I am a product marketing associate. I am passionate about creating, managing, and marketing content.
I recently came across an interesting analogy from Neil Patel between CTAs in marketing and the theory of classical conditioning.
How are these two similar, you ask?
Pavlov, a Russian scientist discovered how an unconditioned stimulus and conditioned stimulus combined together can bring about the same response.
This experiment began with the understanding that dogs salivate on seeing food and this happens as a reflex because they are wired that way. So, food is an unconditioned stimulus that creates an unconditioned response.
Now, when you use a bell to alert the dog that food would be served, there will be no response because the dog is not conditioned to do so. But, when you ring the bell and have the food (unconditioned stimulus), the dog would now salivate (unconditioned response).
The dog is now conditioned to understand that if the bell rings then food will be served. So, even if you do not have the food now, the dog would still salivate because it is conditioned that way.
This can be closely associated with the response to CTA. People are conditioned to respond in a certain way to a certain stimulus.
This can also hold true with operant conditioning because we get curious and move on to explore what’s behind the promises. If the CTA is compelling enough, we’d also be conditioned to take action.
we anticipate what would be the reward of the other side that we would get upon clicking the CTA.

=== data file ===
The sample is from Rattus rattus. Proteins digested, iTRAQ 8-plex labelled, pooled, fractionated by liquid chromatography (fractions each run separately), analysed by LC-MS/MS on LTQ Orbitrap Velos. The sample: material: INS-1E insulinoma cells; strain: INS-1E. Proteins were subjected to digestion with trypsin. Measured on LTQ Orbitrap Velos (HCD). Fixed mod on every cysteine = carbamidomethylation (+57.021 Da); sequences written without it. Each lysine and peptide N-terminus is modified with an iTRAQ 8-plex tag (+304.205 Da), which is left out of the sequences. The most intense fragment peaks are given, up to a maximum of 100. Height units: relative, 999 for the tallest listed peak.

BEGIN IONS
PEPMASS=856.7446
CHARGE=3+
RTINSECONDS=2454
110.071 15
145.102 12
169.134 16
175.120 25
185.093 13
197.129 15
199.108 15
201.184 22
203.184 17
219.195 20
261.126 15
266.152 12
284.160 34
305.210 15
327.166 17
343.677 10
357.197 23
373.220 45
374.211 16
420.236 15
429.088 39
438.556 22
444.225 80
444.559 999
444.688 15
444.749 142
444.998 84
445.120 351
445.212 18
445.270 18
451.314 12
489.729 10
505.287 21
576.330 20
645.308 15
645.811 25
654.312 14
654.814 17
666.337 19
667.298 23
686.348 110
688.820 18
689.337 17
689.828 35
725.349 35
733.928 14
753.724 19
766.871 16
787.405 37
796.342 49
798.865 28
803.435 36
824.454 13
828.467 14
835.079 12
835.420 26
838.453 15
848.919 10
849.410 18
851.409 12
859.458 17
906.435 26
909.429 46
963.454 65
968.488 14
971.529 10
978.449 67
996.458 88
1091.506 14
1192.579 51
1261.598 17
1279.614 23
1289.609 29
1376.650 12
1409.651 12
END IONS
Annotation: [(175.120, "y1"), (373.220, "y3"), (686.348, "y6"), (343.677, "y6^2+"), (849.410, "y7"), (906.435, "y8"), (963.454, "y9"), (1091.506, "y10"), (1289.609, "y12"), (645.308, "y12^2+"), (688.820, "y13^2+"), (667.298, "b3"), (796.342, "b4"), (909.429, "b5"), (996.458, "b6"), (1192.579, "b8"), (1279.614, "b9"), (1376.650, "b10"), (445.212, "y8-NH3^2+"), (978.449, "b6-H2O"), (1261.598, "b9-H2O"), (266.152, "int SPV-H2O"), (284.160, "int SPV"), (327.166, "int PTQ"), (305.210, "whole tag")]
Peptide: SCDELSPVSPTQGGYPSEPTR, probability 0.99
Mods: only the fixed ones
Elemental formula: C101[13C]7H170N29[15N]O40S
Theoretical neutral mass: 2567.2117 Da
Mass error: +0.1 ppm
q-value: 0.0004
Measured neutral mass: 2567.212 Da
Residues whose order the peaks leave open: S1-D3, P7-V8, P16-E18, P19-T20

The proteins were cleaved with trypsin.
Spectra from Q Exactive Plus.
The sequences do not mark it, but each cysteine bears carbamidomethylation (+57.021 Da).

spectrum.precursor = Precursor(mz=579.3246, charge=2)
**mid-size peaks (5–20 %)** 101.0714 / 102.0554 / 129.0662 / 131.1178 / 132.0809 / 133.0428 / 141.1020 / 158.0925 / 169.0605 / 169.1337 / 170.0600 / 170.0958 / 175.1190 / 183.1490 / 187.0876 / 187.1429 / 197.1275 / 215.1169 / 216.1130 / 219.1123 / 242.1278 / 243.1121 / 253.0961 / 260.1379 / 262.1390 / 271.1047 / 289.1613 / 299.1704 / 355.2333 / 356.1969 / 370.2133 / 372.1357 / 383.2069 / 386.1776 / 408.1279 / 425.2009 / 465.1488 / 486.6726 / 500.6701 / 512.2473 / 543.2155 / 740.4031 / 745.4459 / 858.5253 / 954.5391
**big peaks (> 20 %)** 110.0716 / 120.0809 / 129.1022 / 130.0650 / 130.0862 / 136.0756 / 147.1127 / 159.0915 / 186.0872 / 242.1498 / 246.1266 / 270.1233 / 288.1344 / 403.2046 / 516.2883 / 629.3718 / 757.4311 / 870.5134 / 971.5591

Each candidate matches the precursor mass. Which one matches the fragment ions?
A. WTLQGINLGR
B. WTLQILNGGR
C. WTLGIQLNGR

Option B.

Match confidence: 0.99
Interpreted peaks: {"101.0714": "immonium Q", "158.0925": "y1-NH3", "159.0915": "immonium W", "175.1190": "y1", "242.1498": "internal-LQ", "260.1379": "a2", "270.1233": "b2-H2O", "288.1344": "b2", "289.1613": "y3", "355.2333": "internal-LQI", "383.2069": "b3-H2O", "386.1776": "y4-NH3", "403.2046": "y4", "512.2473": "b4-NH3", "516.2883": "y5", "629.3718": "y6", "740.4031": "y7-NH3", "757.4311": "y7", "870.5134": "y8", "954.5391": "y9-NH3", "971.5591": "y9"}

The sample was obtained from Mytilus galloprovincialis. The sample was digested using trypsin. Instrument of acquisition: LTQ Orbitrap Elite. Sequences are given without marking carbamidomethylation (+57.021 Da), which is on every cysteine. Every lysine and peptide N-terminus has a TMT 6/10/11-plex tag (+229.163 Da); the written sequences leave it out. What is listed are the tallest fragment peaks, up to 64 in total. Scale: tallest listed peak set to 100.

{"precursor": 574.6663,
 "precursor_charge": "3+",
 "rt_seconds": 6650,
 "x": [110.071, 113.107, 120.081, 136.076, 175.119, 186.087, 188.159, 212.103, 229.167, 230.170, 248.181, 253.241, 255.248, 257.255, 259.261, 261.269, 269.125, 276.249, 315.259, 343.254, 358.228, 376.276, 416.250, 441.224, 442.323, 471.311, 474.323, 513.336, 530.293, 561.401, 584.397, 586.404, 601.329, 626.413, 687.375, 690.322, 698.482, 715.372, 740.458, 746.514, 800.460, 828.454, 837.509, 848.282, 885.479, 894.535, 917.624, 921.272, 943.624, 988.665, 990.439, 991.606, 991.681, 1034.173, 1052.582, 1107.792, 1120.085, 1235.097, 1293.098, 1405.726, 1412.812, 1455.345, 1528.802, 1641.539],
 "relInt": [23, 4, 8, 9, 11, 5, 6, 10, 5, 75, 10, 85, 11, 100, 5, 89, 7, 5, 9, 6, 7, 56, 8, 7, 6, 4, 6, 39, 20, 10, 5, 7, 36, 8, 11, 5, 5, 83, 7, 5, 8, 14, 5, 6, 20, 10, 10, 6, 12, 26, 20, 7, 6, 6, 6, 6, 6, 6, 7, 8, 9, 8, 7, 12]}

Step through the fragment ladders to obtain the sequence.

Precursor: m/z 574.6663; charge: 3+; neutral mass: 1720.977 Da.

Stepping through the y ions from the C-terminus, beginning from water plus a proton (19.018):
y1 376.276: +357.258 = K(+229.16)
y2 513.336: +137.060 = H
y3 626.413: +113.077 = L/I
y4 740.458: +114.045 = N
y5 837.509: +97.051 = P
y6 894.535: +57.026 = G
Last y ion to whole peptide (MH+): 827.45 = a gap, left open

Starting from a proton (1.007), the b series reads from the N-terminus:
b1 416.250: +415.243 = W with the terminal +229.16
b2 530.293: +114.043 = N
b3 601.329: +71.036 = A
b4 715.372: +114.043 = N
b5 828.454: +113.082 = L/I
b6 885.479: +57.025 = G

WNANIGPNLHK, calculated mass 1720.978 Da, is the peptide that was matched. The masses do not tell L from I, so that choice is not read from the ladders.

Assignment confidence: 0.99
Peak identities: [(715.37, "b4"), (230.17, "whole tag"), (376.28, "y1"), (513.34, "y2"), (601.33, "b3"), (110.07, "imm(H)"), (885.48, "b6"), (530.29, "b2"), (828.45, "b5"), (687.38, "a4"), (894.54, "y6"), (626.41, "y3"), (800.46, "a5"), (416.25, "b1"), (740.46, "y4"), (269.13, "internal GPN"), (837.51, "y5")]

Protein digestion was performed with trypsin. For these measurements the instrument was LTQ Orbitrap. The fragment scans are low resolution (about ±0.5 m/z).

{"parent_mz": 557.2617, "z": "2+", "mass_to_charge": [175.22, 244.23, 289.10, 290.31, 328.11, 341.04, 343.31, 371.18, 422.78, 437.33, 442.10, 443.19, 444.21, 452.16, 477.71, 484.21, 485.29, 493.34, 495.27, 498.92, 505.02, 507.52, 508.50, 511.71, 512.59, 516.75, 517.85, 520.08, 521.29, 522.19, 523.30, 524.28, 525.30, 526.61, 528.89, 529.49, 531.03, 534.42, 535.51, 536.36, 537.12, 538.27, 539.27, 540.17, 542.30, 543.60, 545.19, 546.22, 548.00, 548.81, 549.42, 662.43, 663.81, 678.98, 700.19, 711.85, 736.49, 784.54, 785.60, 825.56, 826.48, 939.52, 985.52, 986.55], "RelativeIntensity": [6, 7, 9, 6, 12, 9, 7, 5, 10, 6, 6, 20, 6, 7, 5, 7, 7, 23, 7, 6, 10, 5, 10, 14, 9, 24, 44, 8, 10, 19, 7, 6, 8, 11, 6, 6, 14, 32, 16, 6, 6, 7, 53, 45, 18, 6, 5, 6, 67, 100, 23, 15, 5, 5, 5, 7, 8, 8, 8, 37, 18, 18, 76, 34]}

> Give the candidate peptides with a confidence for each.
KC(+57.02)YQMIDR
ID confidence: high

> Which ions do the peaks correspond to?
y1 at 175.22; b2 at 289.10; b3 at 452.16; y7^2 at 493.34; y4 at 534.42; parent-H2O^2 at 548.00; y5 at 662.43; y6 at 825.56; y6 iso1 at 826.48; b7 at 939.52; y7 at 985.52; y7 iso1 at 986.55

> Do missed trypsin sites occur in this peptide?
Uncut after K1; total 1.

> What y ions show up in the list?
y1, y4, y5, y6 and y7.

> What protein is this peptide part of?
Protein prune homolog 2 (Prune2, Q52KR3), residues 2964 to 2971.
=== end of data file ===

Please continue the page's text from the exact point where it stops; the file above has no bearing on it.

Now, we understand that people are conditioned to take action. So, what are some other elements that evoke this response?
How do we make the viewers of your video curious by using catalysts like colors, words, emotions, and more?
Let’s get to it right away.
A video CTA is a call to your audience asking them to take an action after watching your video. It could be as simple as engaging with the video (like, share, and comment) or signing up for the product or being redirected to another destination where they can be further engaged with your content, and more.
If your goal is to drive the audience to further engage with your videos and make them participate in contests or giveaways, then, there are certain CTAs that fit different scenarios for this type.
The purpose of this is to make your content more interactive and keep the audience coming back because they would feel like they are a part of the content you create. Engagement is also an important metric when it comes to social media platforms like Instagram, Facebook, and LinkedIn. These platforms recognize you as a good creator when more and more people engage with your videos.
Some popular CTAs to encourage more participation:
Just like how you can build thought leadership content with well-researched, experimented, and original articles, videos can also go a long way in building your brand.
For instance, videos from top influencers in the marketing space like whiteboard Fridays, Neil knowledge content on Youtube, or Backlinko videos gave build authority over a topic in their industry!
Brand building can be done through educational and informational videos, through snippets of your brand participating in social causes, etc.
Unless there are audiences who know your brand well and have engaged with your content for a good while, it is difficult to get every viewer clicking on your CTAs with complete excitement.
This is why it is important to map the video type to the kind of audience that engages with your content. You may have to nurture your audience and make them believe about your ideas, thoughts, and your authority over the subject. This is possible only by creating more information-rich videos that slowly nurture your audiences.